Pelloat requested a trial date for his bill of review in June 2017. On August 3, 2017, the trial court conducted a hearing on Pelloat's bill of review petition. Pelloat, an inmate, participated in the hearing by telephone, and Bolenbaucher appeared in court through counsel. Pelloat summarized the allegations contained in his unverified petition without producing any documents or formal testimony to support his bill of review. Furthermore, he did not produce a reporter's record of the divorce proceedings for the judge's consideration in the bill of review.

         At the conclusion of the hearing, the trial court signed an order denying the bill of review. At Pelloat's request, the trial court made findings of fact and conclusions of law. The Court failed to find any extrinsic fraud or official mistake, found the bill of review was filed more than four years after the discovery of the alleged fraud, and ruled that all issues raised in the bill of review are barred by res judicata. Pelloat appealed to this Court.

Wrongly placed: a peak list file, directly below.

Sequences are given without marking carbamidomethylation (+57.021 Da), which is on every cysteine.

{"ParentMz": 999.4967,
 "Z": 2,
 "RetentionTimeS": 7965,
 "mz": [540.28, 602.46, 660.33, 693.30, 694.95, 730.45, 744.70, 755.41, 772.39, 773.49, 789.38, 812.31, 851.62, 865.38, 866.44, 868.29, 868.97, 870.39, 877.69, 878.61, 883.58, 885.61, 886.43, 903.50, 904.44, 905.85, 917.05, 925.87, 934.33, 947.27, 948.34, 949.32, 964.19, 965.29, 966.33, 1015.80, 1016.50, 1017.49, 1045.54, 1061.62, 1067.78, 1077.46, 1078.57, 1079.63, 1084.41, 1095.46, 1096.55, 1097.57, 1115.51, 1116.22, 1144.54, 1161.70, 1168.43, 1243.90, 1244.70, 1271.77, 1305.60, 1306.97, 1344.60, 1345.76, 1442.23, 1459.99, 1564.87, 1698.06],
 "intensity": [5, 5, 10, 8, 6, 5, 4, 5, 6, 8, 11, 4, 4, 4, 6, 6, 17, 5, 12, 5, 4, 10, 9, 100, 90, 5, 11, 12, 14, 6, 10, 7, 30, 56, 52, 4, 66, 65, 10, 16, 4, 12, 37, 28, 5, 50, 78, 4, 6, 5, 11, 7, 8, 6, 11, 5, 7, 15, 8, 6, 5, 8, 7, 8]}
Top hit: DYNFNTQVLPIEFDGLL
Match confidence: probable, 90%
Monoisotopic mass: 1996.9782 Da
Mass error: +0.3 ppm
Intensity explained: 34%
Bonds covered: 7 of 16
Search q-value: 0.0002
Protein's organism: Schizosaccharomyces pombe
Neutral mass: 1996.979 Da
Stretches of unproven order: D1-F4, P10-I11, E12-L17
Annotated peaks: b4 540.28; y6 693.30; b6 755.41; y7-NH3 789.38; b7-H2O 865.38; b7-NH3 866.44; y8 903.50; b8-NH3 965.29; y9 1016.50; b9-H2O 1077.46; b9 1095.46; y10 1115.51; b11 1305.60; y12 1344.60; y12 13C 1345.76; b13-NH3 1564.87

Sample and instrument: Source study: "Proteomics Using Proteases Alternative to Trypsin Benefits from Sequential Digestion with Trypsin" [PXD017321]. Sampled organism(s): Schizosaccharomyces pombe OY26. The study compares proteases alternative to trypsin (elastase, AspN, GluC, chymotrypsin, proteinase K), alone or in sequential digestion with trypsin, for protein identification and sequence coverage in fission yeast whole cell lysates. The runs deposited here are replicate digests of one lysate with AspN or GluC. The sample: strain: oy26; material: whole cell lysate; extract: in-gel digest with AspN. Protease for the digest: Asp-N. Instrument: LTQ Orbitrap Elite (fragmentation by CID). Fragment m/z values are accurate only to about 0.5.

Bill of Review

         A bill of review is an equitable, independent action brought by a party who seeks to set aside a judgment that is no longer subject to challenge by a motion for new trial or appeal. Caldwell v. Barnes, 154 S.W.3d 93, 96 (Tex. 2004); Baker v. Goldsmith, 582 S.W.2d 404, 406 (Tex. 1979). A bill of review petitioner who participated in the trial must plead and prove: (1) a meritorious ground of appeal exists, (2) that the party was prevented from presenting in a motion for new trial or an ordinary appeal by the fraud, accident, or wrongful act of the opposing party, or by an official mistake or misinformation, and (3) that was unmixed with any fault or negligence of the petitioner. Petro-Chem. Transp., Inc. v. Carroll, 514 S.W.2d 240, 243 (Tex. 1974). To establish the first element, a meritorious ground of appeal is one that probably would have caused the judgment to be reversed had it been presented to the appellate court. Id. at 245-46. Regarding the second element, a bill of review may be predicated on the trial court clerk's failure to send the required notice. Id. at 245; see also Tex. R. Civ. P. 306a.3. Regarding the third element, a party's failure to pursue a direct appeal when one is available is negligence. Gold v. Gold, 145 S.W.3d 212, 214 (Tex. 2004). Furthermore, the bill of review petitioner must show that he diligently pursued all adequate legal remedies. Petro-Chem., 514 S.W.2d at 245-46. Availability of a legal remedy precludes relief by bill of review. Rizk v. Mayad, 603 S.W.2d 773, 775 (Tex. 1980).

         Arguments ...